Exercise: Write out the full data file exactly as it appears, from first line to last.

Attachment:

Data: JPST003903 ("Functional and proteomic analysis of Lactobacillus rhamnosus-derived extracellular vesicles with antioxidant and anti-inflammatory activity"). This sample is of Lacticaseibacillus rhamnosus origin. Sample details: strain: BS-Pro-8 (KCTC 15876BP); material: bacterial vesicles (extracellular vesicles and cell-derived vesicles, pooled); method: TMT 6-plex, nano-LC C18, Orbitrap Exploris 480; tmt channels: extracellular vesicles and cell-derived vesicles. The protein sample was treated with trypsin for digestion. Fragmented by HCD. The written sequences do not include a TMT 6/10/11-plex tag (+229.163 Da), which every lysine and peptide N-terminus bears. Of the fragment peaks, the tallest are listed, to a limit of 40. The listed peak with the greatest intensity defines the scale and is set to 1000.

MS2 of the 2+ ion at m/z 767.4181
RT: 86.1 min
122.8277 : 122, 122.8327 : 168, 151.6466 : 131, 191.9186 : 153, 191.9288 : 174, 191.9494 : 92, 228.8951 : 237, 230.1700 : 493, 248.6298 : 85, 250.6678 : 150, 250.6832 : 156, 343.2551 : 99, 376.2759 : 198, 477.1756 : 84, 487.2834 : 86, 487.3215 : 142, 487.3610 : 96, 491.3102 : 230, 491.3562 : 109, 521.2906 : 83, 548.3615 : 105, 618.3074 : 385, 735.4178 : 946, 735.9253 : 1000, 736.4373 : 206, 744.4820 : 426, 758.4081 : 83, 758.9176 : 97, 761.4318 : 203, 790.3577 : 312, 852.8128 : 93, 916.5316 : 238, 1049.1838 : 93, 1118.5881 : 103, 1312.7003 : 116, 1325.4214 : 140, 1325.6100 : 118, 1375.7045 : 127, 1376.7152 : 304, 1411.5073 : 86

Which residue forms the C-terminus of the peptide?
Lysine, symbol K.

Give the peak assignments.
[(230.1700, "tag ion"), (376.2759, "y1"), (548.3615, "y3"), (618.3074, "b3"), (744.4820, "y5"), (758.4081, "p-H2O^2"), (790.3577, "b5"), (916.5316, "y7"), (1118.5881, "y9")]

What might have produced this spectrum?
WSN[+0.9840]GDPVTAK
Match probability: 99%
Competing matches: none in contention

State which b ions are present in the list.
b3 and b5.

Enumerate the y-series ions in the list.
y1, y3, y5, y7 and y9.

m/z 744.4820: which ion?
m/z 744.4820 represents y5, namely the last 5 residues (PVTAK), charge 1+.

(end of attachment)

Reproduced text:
Data: JPST003903 ("Functional and proteomic analysis of Lactobacillus rhamnosus-derived extracellular vesicles with antioxidant and anti-inflammatory activity"). This sample is of Lacticaseibacillus rhamnosus origin. Sample details: strain: BS-Pro-8 (KCTC 15876BP); material: bacterial vesicles (extracellular vesicles and cell-derived vesicles, pooled); method: TMT 6-plex, nano-LC C18, Orbitrap Exploris 480; tmt channels: extracellular vesicles and cell-derived vesicles. The protein sample was treated with trypsin for digestion. Fragmented by HCD. The written sequences do not include a TMT 6/10/11-plex tag (+229.163 Da), which every lysine and peptide N-terminus bears. Of the fragment peaks, the tallest are listed, to a limit of 40. The listed peak with the greatest intensity defines the scale and is set to 1000.

MS2 of the 2+ ion at m/z 767.4181
RT: 86.1 min
122.8277 : 122, 122.8327 : 168, 151.6466 : 131, 191.9186 : 153, 191.9288 : 174, 191.9494 : 92, 228.8951 : 237, 230.1700 : 493, 248.6298 : 85, 250.6678 : 150, 250.6832 : 156, 343.2551 : 99, 376.2759 : 198, 477.1756 : 84, 487.2834 : 86, 487.3215 : 142, 487.3610 : 96, 491.3102 : 230, 491.3562 : 109, 521.2906 : 83, 548.3615 : 105, 618.3074 : 385, 735.4178 : 946, 735.9253 : 1000, 736.4373 : 206, 744.4820 : 426, 758.4081 : 83, 758.9176 : 97, 761.4318 : 203, 790.3577 : 312, 852.8128 : 93, 916.5316 : 238, 1049.1838 : 93, 1118.5881 : 103, 1312.7003 : 116, 1325.4214 : 140, 1325.6100 : 118, 1375.7045 : 127, 1376.7152 : 304, 1411.5073 : 86

Which residue forms the C-terminus of the peptide?
Lysine, symbol K.

Give the peak assignments.
[(230.1700, "tag ion"), (376.2759, "y1"), (548.3615, "y3"), (618.3074, "b3"), (744.4820, "y5"), (758.4081, "p-H2O^2"), (790.3577, "b5"), (916.5316, "y7"), (1118.5881, "y9")]

What might have produced this spectrum?
WSN[+0.9840]GDPVTAK
Match probability: 99%
Competing matches: none in contention

State which b ions are present in the list.
b3 and b5.

Enumerate the y-series ions in the list.
y1, y3, y5, y7 and y9.

m/z 744.4820: which ion?
m/z 744.4820 represents y5, namely the last 5 residues (PVTAK), charge 1+.